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  • News
  • June 05, 2017

Halton Region to Benefit from New Medical Dispatch System

Ensuring People in Halton Receive Faster Access to the Right Care

Ontario is enhancing and modernizing its emergency health services system to provide people in Halton Region with increased flexibility and more options for medical transportation and paramedic services, to ensure they are receiving the right care when they need it.

The province is investing in a new medical dispatch system that will help triage and prioritize 911 calls for ambulance services. This new system – which is expected to be in place in the first site by March 2018 – will better prioritize calls based on patient need and redirect low acuity patients to locations other than emergency departments, in instances where it would be safe and appropriate to do so.

The province also plans to update the Ambulance Act through a transparent and inclusive consultation process, to ensure patients continue to receive the right care at the right time. The proposed changes, if passed, would enable the government to:

▪ Expand the scope of paramedics to provide appropriate on-scene treatment and refer patients to non-hospital options, such as primary care and community-based care. Currently, paramedics are bound by law to transport patients to hospital facilities only. Providing more flexibility would allow patients to receive the most appropriate care while reducing unnecessary trips to emergency departments.

▪ Provide funding for two pilots in interested municipalities that will enable firefighters certified as paramedics to respond to low acuity calls to treat and release or treat and refer a patient, and provide symptom relief to high acuity calls.

Once implemented, people in communities across Halton will experience less overcrowding, shorter wait times and faster movement through the emergency system.

Emergency 911 services will continue to provide immediate response to medical emergencies and may redirect, in a timely and convenient manner, those with non-urgent needs.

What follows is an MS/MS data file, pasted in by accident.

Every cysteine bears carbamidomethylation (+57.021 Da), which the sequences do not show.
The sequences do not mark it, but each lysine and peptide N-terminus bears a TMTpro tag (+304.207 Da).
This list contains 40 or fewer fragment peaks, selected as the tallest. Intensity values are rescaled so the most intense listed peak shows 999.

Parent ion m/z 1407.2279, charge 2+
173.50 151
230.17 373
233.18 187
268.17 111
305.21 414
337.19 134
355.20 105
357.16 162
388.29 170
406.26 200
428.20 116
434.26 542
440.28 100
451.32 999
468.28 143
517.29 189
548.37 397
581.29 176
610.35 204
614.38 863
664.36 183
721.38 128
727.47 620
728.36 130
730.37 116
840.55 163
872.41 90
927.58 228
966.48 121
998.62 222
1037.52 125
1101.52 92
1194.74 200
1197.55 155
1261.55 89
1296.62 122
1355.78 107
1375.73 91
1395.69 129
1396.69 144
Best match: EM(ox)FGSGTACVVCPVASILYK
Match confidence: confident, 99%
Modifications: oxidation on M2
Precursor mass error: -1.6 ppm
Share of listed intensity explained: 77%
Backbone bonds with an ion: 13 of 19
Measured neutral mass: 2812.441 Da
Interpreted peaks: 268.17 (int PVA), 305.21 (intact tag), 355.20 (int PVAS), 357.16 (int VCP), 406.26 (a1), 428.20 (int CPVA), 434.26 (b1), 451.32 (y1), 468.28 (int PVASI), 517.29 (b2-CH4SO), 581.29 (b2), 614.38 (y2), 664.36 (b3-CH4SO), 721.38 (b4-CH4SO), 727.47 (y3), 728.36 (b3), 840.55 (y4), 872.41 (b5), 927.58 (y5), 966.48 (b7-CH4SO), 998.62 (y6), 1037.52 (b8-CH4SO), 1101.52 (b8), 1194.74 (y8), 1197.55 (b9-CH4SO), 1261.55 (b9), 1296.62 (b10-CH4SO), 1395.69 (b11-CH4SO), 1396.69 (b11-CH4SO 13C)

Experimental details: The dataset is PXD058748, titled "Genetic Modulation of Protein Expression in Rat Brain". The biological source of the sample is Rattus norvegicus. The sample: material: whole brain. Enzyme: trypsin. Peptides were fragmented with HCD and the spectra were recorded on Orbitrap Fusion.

Ontario is increasing access to care, reducing wait times and improving the patient experience through its Patients First Action Plan for Health Care and OHIP+: Children and Youth Pharmacare — protecting health care today and into the future.


“Our government is committed to improving and modernizing our emergency health services system. This is a commitment Eleanor McMahon, Kevin Flynn and Indira Naidoo-Harris share, all three consistently advocated for a new dispatch system in our province to better serve their community and the emergency responders in them as well as the province as a whole.  Over one million Ontarians are transported via ambulance each year. By improving the system, we are delivering timely, high quality care across Ontario.”

— Dr. Eric Hoskins, Minister of Health and Long-Term Care

“I am pleased that our government is continuing to improve health care services throughout the province, including right here in Burlington. Today’s announcement plays a critical role in not only improving access to care by reducing wait times and freeing up beds, but also by ensuring patients are getting right care, at the right time and in the right place. It’s part of our commitment to put patients first, and to make our health care system more accessible to all.”

— Eleanor McMahon, MPP for Burlington

“This is great news for Halton first responders and residents. This new medical dispatch system will improve Halton’s emergency health services system by providing patients with greater access to paramedic services and ensure they are receiving quality care in a timely manner. I'm pleased our government is putting patients first and giving them the right care at the right time. ”

— Indira Naidoo-Harris, MPP Halton 


▪ Full roll out to all of the Ambulance Communications Centres across the province will take approximately 24 months to complete.

▪ Ontario’s emergency health system provides around-the-clock services to 13.7 million people each year in more than 400 municipalities and Indigenous communities.

▪ In 2015, over one million patients were transported via land and air ambulance. Of these, only 1 per cent were the most critically ill and required immediate emergency transportation.

▪ There are patients with varying degrees of severity of illness and injury whose needs could be met by accessing care outside of an emergency department or being transported with non-ambulance resources.


▪   Patients First: Action Plan for Health Care  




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